How to Convert a Bathtub into a Shower
If any renovation tops the aging-in-place market, it’s tub-to-shower conversions. Showers’ slick designs and accessible features are positively life changing, particularly if you have a disability. They make your bathroom more spacious and add an airier, more luscious aesthetic. They’ll also put an end to those morning bathroom wars you suffer through every day. Here are the steps for converting your bathtub into a shower.
The planning phase
Gloria Steinhem once said, “Without leaps of the imagination […] we lose the excitement of possibilities. Dreaming, after all, is a form of planning.” This is the moment to engage your imagination. You might not be able to afford your dream design, but you can certainly aim for it. Take a grand tour through décor blogs and showrooms until you know exactly the aesthetic you’re hoping to achieve. Discover which products inspire you. Explore your budget’s highest possibilities, because inspiration is the skeleton that will keep your planning upright.
Related: Best Bathroom Remodel Ideas
Gather your tools
A tub-to-shower conversion requires specialized tools, plumbing skills, and permits. You’ll need to add several tools to your DIY kit, including a:
- Cordless drill
- Caulk gun
- Reciprocating saw
- Basic plumbing kit.
In terms of materials, you’ll need:
- Construction adhesive
- A faucet set
- A prefabricated shower kit
- Silicone caulk.
If your toolkit upgrades are substantial, calculate the costs of a DIY job in comparison to a professional renovation. The difference could surprise you. It’s often cheaper to hire a professional than to take the DIY route, particularly if you have to invest in new tools.
Assess your bathroom layout
Without the input of designers and a construction team, you’ll need to manage your square footage and shower dimensions on your own. It’s time to haul out your measuring tape and establish how much of a footprint you can dedicate to your sparkling new shower.
Your shower size options are virtually infinite, but a typical shower takes up nine square feet. The International Residential Code allows a size as tiny as 30 inches X 30 inches. Your typical walk-in shower measures at least 60 inches X 30 inches. You’ll also require at least 24 inches of extra clearance at the front.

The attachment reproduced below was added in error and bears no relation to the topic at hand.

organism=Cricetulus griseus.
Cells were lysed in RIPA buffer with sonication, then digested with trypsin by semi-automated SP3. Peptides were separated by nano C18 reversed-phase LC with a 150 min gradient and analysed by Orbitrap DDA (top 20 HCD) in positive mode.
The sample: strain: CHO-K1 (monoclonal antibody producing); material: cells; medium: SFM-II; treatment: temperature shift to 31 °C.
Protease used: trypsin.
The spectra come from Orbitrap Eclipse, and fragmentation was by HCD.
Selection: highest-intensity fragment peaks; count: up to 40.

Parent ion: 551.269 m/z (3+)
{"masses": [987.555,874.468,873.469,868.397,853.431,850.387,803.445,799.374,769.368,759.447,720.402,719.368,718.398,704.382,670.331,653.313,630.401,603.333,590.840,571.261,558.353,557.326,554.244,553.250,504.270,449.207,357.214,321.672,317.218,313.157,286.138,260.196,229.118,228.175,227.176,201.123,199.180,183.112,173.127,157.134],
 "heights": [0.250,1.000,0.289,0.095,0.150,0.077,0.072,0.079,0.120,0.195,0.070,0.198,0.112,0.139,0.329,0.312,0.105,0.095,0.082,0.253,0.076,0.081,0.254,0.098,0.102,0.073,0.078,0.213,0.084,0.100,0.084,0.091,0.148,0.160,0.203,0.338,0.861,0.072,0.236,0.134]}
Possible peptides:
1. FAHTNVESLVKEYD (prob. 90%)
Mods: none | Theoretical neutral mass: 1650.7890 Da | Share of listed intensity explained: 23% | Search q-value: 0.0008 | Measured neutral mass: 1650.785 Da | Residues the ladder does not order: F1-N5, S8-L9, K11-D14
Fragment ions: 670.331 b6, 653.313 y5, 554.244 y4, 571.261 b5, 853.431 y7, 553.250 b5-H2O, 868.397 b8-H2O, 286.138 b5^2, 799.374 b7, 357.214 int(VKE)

Consider your flooring and walls
You can’t perform a tub-to-shower conversion without breaking things, and your floor will probably be the first to go. If your existing tiles are easy to source, this shouldn’t pose much of a problem, but if your luck has run out, you’ll need to replace your entire floor treatment. Add this expense to your budget before you put on your toolbelt. Your budget should also include:
- Wall treatment replacements
- Plumbing fixtures
- Shower doors
- The cost of tub removal, including a truck for hauling
- Repairs and alterations to your bathroom layout
- The installation itself
- Your shower head and other accessories.
Obtain your permits
Any modification of your drainage lines and water supply requires a permit. You might also need a building permit to recreate your alcove walls. Permits vary between states and even cities, but you can find information on your local government website.
How to add a showerhead to your tub
The apparent simplicity of this form of conversion places it at the top of the list for terrified DIY-enthusiasts. Many a homeowner has been stymied by this kind of conversion, though. It requires you to demolish the wet wall and replace the plumbing array. You’ll need to remove the existing faucet valve and replace it with a riser and shower head.
Once your array is in place, you’ll need to recreate and retile the wet wall. Adding a handheld shower is a little simpler because the spray head can be mounted to brackets. It’s certainly easier than a custom design, but you’ll need to bring a few plumbing skills to the task.
How to build a prefabricated shower
A prefabricated shower arrives with all the required materials, but it requires extensive work. First, you’ll need to install a waterproofed wall board, which should be coated with latex primer. Your stall will need to align with your drain and faucet, so mark out your measurements before you begin drilling. When you’re ready to place the stall, use a level to check your unit.
You can now install your shower, starting with plaster and adhesive. Make sure your drain and faucet holes line up with your installation, then connect the flanges. Once your new shower is in place, you can caulk the drain lip and fixtures. Now take a tea break. You deserve it.
DIY work might seem fun until you’re replacing a poorly-levelled floor for the third time that day. A tub-to-shower conversion is an advanced project, but if you can carry it off, it might save you precious dollars that are better spent elsewhere.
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